This report presents the findings from a module of questions on organised crime, included in the winter 2017 wave of the Ipsos MORI Scottish Public Opinion Monitor.
The Scottish Public Option Monitor is an omnibus survey carried out by telephone among a random sample of adults across Scotland every quarter. For this wave of the survey, a total of 1,088 respondents were interviewed between 27 November and 5 December 2017.
Awareness of organised crime
To gauge awareness of the nature of organised crime in Scotland, respondents were first asked what types of illegal activity they associated with the term. The most common response by some way was drug dealing or trafficking, mentioned by 68%, followed by people or human trafficking for sexual or labour exploitation (22%) and money laundering (21%). These results were broadly consistent with those recorded in 2013, when the questions were last asked.
Asked how serious they thought organised crime was in their neighbourhood, 30% of respondents said it was very or fairly serious, while 67% said it was not very or not at all serious. However, asked how serious they thought organised crime was in Scotland as a whole, almost nine in ten (87%) respondents regarded it as a (very or fairly) serious problem , with just 12% saying it was not very or not at all serious.
The groups perceived to be most affected by organised crime in Scotland were the young (42%), the old (30%) and the economically disadvantaged (16%).
The main perceived impacts of organised crime were drug taking or increased drug use (28%) and fear in the community (23%), followed by damage to victims' health (18%), a reduction in the money available for public services (13%), and violence (12%). The figures for drug taking and damage to victims' health were each higher than in 2013, by 11 and seven percentage points respectively. At the same time, the proportion of respondents unable to identify any impacts was down by four percentage points (from 21% to 17%).
Asked who they thought had a role to play in tackling organised crime in Scotland, respondents most commonly said the Police (87%). That said, around a third (37%) mentioned the Scottish Government and around a quarter (26%) said "everyone". The proportion of respondents who said that organised crime was an issue for everyone was higher than in 2013 (15%).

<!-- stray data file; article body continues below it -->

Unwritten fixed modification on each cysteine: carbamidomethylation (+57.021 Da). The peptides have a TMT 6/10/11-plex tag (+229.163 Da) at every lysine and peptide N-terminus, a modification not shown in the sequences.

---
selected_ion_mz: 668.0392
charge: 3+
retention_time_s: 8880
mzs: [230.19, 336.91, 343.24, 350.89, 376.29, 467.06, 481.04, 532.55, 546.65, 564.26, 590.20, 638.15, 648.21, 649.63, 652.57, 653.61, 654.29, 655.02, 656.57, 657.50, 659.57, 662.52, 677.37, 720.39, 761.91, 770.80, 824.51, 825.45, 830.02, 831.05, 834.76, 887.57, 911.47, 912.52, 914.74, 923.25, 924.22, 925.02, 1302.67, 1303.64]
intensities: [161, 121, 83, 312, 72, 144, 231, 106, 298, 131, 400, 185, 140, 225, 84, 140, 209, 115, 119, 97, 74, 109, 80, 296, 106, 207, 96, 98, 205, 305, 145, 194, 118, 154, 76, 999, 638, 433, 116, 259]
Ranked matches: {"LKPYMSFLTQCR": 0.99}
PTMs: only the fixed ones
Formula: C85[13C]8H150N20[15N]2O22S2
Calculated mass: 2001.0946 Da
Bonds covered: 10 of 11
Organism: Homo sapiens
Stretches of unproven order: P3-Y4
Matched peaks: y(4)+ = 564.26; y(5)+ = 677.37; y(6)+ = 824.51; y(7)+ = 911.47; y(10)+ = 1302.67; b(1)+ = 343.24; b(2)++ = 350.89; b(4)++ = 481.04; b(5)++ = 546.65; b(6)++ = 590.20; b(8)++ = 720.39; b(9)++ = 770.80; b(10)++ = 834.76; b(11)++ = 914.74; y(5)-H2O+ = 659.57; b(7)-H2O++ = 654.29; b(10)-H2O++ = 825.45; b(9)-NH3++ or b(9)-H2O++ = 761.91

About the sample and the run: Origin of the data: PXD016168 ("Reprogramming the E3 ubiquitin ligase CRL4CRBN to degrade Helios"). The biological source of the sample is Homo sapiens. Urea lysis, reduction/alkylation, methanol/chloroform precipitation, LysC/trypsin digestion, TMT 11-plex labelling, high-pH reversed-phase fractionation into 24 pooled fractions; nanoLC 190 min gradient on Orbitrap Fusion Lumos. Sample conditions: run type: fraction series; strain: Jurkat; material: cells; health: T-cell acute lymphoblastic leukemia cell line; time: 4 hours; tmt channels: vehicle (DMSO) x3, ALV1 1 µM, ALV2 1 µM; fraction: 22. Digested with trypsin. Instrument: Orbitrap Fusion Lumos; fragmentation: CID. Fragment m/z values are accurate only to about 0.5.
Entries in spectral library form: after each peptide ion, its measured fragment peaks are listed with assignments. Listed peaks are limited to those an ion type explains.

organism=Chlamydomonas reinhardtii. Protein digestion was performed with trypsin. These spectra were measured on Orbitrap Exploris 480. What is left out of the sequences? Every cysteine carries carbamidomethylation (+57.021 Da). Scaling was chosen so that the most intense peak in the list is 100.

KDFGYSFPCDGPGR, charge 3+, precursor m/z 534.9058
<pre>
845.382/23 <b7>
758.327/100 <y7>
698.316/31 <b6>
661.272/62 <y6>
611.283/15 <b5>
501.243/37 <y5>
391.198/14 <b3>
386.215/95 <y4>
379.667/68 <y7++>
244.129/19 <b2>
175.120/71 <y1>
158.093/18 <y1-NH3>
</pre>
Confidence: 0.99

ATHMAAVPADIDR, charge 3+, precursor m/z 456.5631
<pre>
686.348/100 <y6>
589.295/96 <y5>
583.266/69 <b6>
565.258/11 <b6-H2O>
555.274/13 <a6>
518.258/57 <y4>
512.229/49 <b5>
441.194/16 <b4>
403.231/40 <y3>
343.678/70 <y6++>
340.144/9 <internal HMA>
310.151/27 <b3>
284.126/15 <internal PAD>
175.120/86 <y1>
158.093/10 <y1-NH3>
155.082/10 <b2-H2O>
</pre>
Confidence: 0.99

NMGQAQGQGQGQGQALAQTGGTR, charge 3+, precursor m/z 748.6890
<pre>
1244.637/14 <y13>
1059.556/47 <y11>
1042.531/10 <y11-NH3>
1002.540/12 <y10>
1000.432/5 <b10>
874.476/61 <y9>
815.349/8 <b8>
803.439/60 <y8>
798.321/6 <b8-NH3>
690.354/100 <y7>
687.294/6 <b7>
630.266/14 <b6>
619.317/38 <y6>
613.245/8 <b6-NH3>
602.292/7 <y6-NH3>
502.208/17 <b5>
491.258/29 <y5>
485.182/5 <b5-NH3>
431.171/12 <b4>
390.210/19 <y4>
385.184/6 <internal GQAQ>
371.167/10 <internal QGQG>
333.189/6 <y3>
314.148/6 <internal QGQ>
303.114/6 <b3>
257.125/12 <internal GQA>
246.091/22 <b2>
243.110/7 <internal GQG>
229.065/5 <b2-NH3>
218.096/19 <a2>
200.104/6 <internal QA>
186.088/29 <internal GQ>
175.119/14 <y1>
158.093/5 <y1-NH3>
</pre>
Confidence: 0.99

Experience of organised crime
As in 2013, one in ten respondents said they had personally been affected by organised crime in the last three years. Of this group, around three-quarters reported having been a victim, while 17% said they had been a witness and 12% said they had been affected in some other way. Asked what specific type of organised crime was involved, respondents gave a wide range of answers, though the most common of these were theft (18%), violence (17%), cyber crime (15%) and housebreaking (14%).
Of all those who reported having been a victim of, and/or witness to, organised crime, almost nine in ten (86%) said they had reported the incident  . Most commonly they had reported it to the Police (87%), though around one in ten had reported it to their bank (11%), their employer (10%), or a shop or retailer (7%).
Sixty per cent of respondents thought the Police were effective in tackling organised crime, while 22% thought they were ineffective, similar to the results for 2013.
Overall, the findings from 2017 were remarkably consistent with those for 2013, including in relation to general awareness of the types of illegal activity associated with organised crime; the perceived seriousness and impact of such activity; and the number of respondents who had personally been affected (around one in ten in both years).
At the same time, the latest survey provided new insights into the ways people had been affected and specifically the relative proportions of those affected (101 people) who had been victims (74%), witnesses (17%) or affected in some other way (12%)  . It also pointed to an increase over the last three years in the proportion of respondents saying that it is "everyone's" responsibility to tackle organised crime, perhaps reflecting the impact of communication campaigns. Repeating the survey again in future years will enable the Scottish Government to assess whether this change represents part of a longer-term shift in opinion and, more generally, to track how the public's awareness and perceptions of organised crime is evolving as policy and strategy in this area unfold.